Otay Mesa's Pandemic of Illicit Drugs Wreaking Havoc Countywide
Otay Mesa is a town located in the southern part of San Diego city with a small community of people. Otay Mesa is also a border crossing and an entry port that links to warehouses on the Mexican side of the border. While Otay Mesa is vulnerable like most border crossings due to illegal immigration, Otay Mesa has been in the news headlines for its out-of-control drug problems, which has now extended to a county jail where eight inmates overdosed on fentanyl on Tuesday the 18th of May 2021.
The overdose incident took place in George F Bailey detention facility. It was reported that deputies from the Sheriff department administered an overdose-reversing drug to counter the effects of the synthetic opioid fentanyl, which is believed to be up to 50 times stronger than heroin.
The Sheriff’s department had no clue as to how the drugs made their way into the prison. While that may not go well for the Sheriff department, three days earlier on the morning of Saturday the 15th of May 2021, the U.S. Customs and Border Protection officers (CBP) seized almost 2500 pounds of methamphetamine worth $5.5 million concealed in a shipment of medical supplies.
The two incidents, while unrelated, speak volumes when it comes to Otay Mesa’s drug problems as a hub for the US- Mexico drug transit route into mainland US. In a statement, the San Diego CBP acting director of field operations, Ms. Anne Maricich said,
“Much of what officers see each day is “legitimate travelers and legitimate cargo that needs to speed its way into the U.S. as a critical part of our economy. But CBP officers know that we must remain vigilant. Transnational criminal organizations will attempt any avenue they can think of to try and smuggle their illicit drugs into the U.S.”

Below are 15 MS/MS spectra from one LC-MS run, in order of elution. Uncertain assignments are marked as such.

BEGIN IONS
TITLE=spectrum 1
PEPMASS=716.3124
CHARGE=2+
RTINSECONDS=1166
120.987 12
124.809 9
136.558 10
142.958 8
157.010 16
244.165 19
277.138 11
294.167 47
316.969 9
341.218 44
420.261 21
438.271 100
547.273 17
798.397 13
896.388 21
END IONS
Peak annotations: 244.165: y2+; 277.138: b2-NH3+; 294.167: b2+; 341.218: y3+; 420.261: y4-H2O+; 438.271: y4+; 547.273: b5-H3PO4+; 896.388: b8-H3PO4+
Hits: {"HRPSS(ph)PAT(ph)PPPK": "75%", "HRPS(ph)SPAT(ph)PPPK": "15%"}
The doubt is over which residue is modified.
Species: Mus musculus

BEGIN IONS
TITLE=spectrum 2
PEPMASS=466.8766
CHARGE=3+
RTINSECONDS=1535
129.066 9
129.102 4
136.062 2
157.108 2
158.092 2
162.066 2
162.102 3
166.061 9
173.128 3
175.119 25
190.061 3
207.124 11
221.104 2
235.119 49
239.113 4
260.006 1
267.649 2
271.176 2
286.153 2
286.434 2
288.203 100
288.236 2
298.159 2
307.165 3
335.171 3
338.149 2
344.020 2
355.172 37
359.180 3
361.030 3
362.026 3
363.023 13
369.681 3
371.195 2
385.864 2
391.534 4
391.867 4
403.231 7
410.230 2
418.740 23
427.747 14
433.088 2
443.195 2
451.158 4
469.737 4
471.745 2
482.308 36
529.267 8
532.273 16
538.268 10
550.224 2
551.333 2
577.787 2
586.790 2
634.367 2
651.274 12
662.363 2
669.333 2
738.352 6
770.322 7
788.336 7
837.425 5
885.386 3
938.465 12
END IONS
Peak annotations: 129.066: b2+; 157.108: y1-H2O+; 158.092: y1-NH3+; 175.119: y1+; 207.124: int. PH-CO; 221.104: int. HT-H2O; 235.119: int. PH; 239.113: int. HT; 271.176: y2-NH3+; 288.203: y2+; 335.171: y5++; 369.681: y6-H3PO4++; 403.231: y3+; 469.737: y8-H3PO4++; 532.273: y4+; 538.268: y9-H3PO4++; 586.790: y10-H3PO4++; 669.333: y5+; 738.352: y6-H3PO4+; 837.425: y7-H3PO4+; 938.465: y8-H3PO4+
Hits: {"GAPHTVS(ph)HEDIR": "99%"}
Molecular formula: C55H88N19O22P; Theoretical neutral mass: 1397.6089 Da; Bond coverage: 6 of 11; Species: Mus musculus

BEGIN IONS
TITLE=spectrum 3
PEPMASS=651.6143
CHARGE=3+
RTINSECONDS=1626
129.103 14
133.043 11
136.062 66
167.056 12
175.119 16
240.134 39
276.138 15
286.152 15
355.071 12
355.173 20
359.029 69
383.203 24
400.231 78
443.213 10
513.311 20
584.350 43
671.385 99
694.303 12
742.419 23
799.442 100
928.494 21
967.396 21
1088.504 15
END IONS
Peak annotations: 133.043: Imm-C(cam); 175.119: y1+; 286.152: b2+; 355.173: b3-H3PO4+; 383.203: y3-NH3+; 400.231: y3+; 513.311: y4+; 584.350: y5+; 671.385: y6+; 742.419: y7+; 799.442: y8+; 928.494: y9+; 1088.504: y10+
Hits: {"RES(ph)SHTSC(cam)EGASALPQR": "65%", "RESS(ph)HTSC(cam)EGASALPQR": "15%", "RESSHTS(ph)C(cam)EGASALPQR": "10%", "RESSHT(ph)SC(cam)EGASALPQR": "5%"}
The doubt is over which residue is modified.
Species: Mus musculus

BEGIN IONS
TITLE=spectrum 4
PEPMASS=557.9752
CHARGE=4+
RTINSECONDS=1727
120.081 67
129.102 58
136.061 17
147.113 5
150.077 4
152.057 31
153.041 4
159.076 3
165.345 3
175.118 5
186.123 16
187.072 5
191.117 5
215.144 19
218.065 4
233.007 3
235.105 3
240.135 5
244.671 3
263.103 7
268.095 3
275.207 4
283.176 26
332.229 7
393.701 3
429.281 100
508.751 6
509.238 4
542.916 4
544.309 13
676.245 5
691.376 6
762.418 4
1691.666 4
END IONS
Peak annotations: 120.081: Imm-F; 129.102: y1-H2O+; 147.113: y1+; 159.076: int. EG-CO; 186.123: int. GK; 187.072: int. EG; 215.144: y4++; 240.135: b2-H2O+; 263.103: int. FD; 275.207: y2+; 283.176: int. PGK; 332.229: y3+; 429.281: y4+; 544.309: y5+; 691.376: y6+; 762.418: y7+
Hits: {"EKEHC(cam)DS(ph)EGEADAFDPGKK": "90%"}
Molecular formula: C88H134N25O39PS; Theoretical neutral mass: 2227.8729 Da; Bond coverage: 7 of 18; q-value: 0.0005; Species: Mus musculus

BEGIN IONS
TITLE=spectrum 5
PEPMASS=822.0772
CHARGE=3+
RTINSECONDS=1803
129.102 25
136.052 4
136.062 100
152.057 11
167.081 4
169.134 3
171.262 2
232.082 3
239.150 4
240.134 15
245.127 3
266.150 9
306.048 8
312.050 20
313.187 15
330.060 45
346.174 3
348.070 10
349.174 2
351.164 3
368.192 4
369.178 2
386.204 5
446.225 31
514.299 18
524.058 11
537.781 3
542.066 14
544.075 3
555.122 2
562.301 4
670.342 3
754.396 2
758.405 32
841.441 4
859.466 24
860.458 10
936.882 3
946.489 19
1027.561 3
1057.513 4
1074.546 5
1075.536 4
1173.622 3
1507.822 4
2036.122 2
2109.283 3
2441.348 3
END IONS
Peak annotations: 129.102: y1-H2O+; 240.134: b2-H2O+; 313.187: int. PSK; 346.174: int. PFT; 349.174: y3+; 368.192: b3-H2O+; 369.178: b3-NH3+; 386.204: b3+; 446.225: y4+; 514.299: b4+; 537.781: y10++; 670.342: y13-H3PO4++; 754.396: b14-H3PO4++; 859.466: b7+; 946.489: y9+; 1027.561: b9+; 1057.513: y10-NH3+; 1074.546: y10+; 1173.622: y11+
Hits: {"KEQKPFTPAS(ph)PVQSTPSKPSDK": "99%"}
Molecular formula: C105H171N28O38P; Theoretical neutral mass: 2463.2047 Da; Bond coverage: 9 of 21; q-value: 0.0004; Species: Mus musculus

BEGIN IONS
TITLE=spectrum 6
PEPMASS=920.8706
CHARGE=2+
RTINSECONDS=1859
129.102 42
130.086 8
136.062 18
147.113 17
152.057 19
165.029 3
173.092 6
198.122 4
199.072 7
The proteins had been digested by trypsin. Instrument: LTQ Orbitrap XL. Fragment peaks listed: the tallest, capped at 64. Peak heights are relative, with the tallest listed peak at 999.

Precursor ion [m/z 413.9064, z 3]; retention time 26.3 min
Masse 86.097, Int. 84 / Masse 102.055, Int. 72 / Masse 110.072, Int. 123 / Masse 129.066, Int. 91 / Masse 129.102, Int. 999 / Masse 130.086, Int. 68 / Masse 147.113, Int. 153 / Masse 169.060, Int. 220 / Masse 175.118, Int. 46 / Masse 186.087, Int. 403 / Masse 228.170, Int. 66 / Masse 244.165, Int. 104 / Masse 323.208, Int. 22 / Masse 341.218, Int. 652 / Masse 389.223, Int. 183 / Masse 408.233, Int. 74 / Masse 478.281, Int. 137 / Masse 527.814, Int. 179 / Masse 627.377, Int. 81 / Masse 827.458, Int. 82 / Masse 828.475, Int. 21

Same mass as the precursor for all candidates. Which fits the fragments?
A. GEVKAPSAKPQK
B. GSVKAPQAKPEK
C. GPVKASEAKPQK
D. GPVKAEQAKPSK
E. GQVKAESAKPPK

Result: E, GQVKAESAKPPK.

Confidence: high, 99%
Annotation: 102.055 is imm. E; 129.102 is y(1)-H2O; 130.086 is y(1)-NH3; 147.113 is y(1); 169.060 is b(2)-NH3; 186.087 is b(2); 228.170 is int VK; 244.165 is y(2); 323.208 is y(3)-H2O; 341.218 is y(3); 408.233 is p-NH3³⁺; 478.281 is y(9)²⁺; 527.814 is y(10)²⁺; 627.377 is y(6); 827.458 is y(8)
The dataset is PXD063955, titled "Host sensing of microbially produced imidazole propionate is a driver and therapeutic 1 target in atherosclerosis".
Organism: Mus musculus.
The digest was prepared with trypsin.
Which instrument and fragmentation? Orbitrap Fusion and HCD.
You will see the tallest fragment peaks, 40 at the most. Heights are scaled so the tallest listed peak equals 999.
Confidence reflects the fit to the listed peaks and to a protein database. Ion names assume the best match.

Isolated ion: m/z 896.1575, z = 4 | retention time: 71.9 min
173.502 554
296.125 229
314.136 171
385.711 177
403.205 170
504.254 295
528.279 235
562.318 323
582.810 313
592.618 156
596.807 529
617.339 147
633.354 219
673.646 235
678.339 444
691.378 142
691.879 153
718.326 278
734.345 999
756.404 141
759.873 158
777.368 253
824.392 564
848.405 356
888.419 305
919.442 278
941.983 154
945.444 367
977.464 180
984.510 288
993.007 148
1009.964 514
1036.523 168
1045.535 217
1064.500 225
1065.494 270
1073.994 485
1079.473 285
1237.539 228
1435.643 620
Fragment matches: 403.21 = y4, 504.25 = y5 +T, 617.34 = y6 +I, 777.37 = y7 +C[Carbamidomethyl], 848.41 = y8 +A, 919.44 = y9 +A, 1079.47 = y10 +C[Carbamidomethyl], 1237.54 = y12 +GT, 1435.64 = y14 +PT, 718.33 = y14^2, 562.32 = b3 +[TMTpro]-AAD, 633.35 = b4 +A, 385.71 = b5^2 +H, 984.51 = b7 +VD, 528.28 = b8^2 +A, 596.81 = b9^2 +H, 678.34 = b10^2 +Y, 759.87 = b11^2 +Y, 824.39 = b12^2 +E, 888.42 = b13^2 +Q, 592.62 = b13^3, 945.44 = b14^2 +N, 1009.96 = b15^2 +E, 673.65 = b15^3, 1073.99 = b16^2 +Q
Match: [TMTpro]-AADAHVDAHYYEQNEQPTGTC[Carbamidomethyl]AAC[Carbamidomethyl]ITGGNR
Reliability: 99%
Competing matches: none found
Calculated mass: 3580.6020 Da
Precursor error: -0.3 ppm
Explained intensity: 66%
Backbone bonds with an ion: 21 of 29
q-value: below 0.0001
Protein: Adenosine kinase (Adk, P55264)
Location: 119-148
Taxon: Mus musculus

On Tuesday, the 18th of May 2021, the U.S. Customs and Border Protection officers arrested a 47-year-old Mexican driver attempting to smuggle a methamphetamine shipment at a commercial facility that was disguised in watermelons worth $2.5 million. While the driver’s arrest is nothing to tout about considering his status in the hierarchy of the drug cartels whose products he was transporting, the size of the seized drugs further shines a light on how porous the border is.
If the U.S. Customs and Border Protection got lucky with these busts happening merely days in-between each bust, the question that comes to mind is how many shipments go through and make it through the U.S. for every shipment that is seized? This is why the authorities in San Diego, especially those in the Otay Mesa neighborhood, need to adapt to the smuggler’s fluid and ever-changing tactics in the way they elude law enforcement agencies.
In a statement addressing the bust, Anne Maricich, the acting CBP director for the San Diego field office, said,
“We don’t frequently see seizures of this size, but they are certainly a risk in the cargo environment. Stopping over 1,000 pounds of methamphetamine is a critical act for the security and health of our nation.”
While I agree with Ms. Maricich that stopping that a large amount of meth is critical for the nation’s security and citizens, I cannot help but notice the laxity and how general the statements coming from the CBP office are. For instance, in late 2020, history’s second-largest border bust ever was made in Otay Mesa by the Customs and Border Protection Officers. That is merely a few months ago, and here is the CBP throwing out statements that hint at a sort of complacency when in fact, they should give Otay Mesa the seriousness the border crossing deserves.
I understand that the CBP’s work is immense, considering that 178,622 illegal immigrants attempting entry were caught in the month of April alone. However, while the agency’s struggle with human migration substantively reflects on the number of people detained, illegal drugs are falling within the cracks and making their way into mainland U.S. including county jails. In Otay Mesa’s neighborhood, particularly in and around San Diego, Fentanyl overdoses increased, causing authorities to issue a health order to allow the general public to possess and administer nasal sprays that could reverse overdoses.
Why did the authorities in Otay Mesa or greater San Diego county let things get this bad? Time will tell whether they will curb the city’s drug problems but for now, In Otay Mesa’s community and San Diego neighborhoods, free and locked up people in county jails are not safe from drug overdoses. Do you think there will be accountability for the out-of-control deadly drug overdose mess?